Monday, July 8, 2013

New ways to survive a tsunami

I recently went to the store to purchase a week's worth of emergency supplies for me and my pets in case of a tsunami, power outage, or other natural disaster that might leave my coastal dwelling 'off the grid' for a while.  I was surprised when, upon inquiring about my purchases, the cashier giggled rather derisively when I explained what they were for.

Assuring myself that the $30 I just spent would be priceless in the case of a disaster, I began to wonder whether others have made 'snicker-worthy' choices in disaster management- certainly more than me!  It was this question that led me down the weird path of tsunami survival capsules- these inventions have seen a surge in recent years, and there is no shortage of models.

So read on- there is more than one way to survive a tsunami.  However, I might advocate that the best preparation is instead having at least a week's worth (some say 3) of emergency supplies, medications, and food, as well as a first aid kit and tent or other shelter.  If you live within the tsunami zone, consider asking friends outside of it (and nearby) if you can stash your items there. Choosing a central rendezvous point with loved ones and friends is always advised as well.

Check out my RESOURCES page for more information, or this page with information on building a disaster survival kit.

However, if you are feeling adventurous, you might also want to consider purchasing one of these 5 interesting modes of tsunami survival... I do have to ask though- what if you are swept away in it?

5) Mukilteo Survival Capsule
This capsule is designed to be sturdy enough to protect you from the tsunami and ensuing debris. This temporary shelter also comes with music, lights, air tanks, GPS and a toilet.  My question is- how do you stay upright?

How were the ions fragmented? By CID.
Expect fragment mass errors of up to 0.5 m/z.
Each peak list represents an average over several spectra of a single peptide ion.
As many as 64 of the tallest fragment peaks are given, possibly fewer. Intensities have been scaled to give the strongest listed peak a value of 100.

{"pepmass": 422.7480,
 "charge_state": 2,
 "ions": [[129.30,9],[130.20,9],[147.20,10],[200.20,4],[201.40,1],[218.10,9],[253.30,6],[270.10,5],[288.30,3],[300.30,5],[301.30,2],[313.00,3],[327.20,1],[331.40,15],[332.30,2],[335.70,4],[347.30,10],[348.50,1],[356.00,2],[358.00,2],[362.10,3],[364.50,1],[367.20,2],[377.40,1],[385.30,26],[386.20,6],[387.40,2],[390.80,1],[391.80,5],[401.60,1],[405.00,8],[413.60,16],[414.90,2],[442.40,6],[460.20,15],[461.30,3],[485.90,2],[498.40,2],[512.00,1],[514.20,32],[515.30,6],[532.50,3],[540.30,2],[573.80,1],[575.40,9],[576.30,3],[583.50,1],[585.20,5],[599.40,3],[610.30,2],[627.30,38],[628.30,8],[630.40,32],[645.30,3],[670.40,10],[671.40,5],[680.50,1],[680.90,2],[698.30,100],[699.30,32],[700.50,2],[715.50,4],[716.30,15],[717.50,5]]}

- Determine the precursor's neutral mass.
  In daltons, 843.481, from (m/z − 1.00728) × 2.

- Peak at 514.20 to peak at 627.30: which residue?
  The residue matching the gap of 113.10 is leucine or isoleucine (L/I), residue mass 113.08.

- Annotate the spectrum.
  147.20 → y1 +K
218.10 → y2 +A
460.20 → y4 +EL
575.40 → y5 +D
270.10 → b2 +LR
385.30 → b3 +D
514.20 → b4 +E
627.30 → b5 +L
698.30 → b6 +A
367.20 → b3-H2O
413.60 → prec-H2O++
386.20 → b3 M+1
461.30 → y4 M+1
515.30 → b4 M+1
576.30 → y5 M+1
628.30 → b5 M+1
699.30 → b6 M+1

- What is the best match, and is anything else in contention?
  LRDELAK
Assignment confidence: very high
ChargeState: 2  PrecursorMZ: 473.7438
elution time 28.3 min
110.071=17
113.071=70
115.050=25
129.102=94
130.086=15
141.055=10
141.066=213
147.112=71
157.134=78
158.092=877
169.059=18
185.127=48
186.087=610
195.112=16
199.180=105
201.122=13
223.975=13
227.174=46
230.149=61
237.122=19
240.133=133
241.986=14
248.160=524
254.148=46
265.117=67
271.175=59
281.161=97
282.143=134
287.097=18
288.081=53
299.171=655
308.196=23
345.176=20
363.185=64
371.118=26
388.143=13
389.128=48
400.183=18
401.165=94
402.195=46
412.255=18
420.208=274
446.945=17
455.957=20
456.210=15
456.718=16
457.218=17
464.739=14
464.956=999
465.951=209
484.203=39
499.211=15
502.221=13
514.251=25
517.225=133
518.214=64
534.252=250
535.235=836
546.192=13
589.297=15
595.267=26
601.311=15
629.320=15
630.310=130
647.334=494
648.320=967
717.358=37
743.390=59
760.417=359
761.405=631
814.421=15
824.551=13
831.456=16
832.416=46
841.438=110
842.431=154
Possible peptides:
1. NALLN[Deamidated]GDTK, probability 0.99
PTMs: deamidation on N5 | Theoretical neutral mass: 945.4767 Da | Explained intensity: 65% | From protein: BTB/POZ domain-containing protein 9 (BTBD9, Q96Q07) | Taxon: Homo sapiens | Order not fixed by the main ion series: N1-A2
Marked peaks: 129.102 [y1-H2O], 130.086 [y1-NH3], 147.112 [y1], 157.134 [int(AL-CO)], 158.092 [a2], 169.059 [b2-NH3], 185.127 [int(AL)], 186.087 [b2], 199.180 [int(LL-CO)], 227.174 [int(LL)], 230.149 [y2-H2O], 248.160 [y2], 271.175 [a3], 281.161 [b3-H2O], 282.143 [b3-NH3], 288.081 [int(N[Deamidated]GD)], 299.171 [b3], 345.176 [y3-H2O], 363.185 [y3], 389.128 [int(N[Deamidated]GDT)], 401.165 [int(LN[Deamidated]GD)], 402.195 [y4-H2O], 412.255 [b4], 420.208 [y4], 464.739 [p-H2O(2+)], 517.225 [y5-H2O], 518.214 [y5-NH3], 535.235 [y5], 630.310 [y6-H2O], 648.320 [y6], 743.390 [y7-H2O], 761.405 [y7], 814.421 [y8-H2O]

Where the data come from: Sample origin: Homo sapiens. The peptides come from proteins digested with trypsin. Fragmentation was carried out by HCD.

Survival Capsule

4) Rescue Pod
This bright orange beauty is durable, buoyant, and comes complete with a Coast Guard-friendly steel hook so you can be later towed to safety.  This pod includes a race car-type seat, and room to store supplies.  Lastly, a small window lets in natural light.  This pod has fewer 'options' than the Mukilteo brand, but is also more ruggedly designed.
ResQ Pod Afloat and highly visible
3) Havana Houseboat Survival Pod
This spacious version of a survival pod was privately designed and created by a houseboat builder, Matt Duncan. This rugged capsule features lots of space as well as 'viewing windows' for those who might get claustrophobic- functional, but quite a bit smaller than the ResQ pod. Good news though- the capsule features enough air capacity for 2.5 hours- a bit scary if you ask me! Other features: a helicopter hook, inward opening hatches, and child restraints.

2) Survival Capsule
British inventor, Julian Sharp of the Mukilteo Survival Capsule, doesn't believe in doing things halfway.  After creating his tsunami pod, he planned to test its durability by flinging it over Niagara Falls- complete with him in it. Strangely, I have seen no such evidence that this has actually happened.
This beauty will set you back as much as $9,000. All in all, not something I would voluntarily choose to go over Niagara Falls in.
1) Noah's Ark Mayan Apocalypse Pods
If the other four options aren't extreme enough, Noah's Ark Mayan Apocalypse Pods (Is that a mouthful of apocalyptic references or what?) are the ultimate in survival.  Rather than just being designed to survive a possible tsunami, these pods are made to withstand natural disaster and possibly the end of the world. The pods have features including: Oxygen tanks, food and water stores, and seat belts. Oh, and floral wallpaper. It is designed to prepare you (in style) for up to four months of survival, for 14 people.  The designer, Liu Qiyuan, says you could also support up to 30 people for 2 months.

Those four months don't come cheaply - the pods cost over $48,000 just to manufacture. 
To learn more, visit the press article.

Good luck out there!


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